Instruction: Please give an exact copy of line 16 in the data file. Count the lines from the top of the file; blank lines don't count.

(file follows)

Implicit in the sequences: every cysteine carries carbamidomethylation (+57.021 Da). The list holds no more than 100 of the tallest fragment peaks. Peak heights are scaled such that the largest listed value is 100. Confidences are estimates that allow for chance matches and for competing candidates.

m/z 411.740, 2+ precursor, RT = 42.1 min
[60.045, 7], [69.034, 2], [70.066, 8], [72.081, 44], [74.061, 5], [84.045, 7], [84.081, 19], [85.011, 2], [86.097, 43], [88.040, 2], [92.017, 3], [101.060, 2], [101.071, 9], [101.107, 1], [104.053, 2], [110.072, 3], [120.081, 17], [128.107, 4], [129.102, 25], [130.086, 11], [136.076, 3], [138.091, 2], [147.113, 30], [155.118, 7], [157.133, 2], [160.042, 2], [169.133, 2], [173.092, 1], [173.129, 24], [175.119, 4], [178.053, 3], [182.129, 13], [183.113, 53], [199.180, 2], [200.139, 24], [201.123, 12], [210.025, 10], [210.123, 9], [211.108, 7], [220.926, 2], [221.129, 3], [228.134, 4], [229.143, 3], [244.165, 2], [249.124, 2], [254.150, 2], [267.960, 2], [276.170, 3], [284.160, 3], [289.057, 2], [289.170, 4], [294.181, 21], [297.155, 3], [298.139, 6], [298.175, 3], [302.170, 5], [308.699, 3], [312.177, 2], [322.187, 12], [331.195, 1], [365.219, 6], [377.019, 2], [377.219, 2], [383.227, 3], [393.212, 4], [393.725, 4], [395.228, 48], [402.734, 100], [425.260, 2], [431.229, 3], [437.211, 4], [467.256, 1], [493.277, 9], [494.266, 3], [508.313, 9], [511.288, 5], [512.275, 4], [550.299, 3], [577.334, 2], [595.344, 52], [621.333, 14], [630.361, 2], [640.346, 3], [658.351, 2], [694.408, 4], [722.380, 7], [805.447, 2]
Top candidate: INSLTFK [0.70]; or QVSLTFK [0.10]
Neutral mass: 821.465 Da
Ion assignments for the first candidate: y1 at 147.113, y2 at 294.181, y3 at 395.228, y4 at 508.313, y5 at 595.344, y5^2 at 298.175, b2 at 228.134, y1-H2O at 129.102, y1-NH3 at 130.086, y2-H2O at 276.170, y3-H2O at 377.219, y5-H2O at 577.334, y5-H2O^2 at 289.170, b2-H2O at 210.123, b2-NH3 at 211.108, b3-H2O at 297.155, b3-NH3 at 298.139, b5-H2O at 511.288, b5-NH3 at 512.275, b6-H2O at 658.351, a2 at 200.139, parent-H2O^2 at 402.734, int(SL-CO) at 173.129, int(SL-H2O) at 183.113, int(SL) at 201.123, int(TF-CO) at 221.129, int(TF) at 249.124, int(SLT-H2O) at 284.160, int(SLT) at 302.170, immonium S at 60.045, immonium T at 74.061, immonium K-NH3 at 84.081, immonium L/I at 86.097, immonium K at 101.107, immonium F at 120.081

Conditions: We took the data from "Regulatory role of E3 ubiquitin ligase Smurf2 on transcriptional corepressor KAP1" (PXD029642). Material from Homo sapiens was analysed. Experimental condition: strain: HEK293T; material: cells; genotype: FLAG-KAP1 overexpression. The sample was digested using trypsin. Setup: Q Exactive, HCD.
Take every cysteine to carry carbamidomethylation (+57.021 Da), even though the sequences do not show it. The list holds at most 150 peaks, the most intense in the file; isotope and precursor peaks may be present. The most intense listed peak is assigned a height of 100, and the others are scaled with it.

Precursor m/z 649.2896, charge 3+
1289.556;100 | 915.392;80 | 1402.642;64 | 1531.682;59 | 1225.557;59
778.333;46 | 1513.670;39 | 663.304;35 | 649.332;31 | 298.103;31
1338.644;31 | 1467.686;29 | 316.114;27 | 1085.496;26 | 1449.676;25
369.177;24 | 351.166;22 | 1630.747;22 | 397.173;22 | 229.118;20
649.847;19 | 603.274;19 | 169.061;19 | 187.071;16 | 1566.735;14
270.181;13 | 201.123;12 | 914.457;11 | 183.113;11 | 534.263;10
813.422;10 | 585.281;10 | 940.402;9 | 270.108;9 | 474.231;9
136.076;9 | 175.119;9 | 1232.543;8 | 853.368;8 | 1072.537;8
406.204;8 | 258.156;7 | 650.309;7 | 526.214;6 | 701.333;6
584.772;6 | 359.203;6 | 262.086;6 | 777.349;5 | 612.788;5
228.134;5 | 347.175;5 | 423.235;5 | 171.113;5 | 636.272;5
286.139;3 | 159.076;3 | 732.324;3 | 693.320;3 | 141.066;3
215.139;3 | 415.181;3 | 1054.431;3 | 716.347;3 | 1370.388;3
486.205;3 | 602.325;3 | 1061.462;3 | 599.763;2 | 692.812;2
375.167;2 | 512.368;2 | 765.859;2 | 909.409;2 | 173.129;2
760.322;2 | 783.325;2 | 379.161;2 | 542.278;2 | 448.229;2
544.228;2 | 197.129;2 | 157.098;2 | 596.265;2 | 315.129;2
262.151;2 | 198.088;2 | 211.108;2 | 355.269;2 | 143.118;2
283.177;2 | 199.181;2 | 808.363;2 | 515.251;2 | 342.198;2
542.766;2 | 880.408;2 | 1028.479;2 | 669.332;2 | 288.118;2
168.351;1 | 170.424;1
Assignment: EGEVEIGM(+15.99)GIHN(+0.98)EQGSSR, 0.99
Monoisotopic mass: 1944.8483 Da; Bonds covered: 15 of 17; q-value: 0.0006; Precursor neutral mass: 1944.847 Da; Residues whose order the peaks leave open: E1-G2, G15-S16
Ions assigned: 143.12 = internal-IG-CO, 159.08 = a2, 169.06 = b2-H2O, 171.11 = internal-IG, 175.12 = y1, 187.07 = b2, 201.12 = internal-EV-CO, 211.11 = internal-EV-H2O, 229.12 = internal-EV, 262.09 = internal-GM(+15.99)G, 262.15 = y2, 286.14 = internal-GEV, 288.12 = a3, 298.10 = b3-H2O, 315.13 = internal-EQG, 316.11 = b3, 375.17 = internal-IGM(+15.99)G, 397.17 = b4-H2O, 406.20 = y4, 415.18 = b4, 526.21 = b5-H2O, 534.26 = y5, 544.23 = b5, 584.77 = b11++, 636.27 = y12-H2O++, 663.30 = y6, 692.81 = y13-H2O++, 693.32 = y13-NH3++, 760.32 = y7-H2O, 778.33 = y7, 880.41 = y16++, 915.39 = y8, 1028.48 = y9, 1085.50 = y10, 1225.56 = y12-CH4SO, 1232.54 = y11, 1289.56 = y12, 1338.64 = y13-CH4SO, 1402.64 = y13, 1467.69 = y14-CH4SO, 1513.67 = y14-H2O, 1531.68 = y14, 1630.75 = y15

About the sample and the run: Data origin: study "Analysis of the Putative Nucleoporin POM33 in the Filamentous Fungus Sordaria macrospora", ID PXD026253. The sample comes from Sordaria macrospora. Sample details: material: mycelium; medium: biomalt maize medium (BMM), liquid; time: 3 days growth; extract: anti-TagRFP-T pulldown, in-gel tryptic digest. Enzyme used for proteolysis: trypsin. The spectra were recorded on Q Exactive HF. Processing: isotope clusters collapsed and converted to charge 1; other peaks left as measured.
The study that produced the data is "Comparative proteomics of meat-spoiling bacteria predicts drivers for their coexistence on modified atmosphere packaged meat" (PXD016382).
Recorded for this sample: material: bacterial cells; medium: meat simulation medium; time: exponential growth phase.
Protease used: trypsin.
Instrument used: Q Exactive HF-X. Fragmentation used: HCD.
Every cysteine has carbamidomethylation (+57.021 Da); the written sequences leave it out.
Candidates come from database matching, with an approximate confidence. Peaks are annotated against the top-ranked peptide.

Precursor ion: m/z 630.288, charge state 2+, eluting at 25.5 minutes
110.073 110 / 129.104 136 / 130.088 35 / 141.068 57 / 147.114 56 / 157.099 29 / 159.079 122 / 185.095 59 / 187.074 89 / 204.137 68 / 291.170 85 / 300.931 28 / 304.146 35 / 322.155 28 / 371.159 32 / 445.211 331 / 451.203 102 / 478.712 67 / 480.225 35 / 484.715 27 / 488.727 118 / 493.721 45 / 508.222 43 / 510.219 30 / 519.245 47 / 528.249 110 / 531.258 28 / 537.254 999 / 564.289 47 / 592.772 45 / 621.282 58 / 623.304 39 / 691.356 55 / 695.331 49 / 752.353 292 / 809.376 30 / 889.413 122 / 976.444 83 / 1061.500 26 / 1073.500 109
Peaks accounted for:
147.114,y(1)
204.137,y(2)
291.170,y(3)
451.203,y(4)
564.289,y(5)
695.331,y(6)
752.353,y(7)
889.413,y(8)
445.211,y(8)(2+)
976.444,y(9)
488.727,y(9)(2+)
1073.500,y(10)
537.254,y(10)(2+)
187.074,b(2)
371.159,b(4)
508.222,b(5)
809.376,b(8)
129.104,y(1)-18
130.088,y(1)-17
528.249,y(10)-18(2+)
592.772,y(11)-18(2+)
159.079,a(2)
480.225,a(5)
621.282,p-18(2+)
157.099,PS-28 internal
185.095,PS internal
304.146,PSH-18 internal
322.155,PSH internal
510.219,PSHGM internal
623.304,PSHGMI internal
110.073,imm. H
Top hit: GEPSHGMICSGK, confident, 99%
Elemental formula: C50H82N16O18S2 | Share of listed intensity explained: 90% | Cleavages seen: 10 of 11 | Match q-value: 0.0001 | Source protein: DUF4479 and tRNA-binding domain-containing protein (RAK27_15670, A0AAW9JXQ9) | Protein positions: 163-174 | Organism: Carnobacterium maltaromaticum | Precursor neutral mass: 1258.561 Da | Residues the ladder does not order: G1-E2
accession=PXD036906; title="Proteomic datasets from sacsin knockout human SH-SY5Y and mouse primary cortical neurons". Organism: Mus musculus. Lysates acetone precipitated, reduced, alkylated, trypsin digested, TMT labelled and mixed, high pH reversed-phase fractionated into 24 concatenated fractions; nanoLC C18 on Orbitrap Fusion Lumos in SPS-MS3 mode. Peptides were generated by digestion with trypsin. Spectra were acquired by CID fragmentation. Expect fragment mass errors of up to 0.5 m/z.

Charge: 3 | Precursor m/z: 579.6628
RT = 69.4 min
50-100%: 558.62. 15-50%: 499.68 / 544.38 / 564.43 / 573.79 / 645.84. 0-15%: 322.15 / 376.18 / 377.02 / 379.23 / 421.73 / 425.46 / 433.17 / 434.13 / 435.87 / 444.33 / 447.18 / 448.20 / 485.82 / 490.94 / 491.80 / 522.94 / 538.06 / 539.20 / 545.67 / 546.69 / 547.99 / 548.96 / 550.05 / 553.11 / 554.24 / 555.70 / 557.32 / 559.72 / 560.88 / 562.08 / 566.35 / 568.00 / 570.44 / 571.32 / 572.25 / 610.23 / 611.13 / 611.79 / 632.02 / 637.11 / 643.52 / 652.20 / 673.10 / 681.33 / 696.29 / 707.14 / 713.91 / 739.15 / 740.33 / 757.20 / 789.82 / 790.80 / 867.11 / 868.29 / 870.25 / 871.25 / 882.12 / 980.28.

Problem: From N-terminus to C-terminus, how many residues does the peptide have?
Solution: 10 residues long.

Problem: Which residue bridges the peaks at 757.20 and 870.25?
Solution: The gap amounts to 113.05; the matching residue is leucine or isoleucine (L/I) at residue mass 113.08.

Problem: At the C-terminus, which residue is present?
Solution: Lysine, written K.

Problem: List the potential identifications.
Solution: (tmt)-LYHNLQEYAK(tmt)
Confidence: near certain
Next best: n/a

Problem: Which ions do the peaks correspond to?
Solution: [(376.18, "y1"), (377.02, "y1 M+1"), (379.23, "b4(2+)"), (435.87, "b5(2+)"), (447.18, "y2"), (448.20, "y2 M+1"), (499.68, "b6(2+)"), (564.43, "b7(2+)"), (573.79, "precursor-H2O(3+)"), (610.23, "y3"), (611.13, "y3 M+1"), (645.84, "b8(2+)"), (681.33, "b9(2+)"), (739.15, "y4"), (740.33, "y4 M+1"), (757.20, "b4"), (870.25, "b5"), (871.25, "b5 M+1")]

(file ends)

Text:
813.422;10 | 585.281;10 | 940.402;9 | 270.108;9 | 474.231;9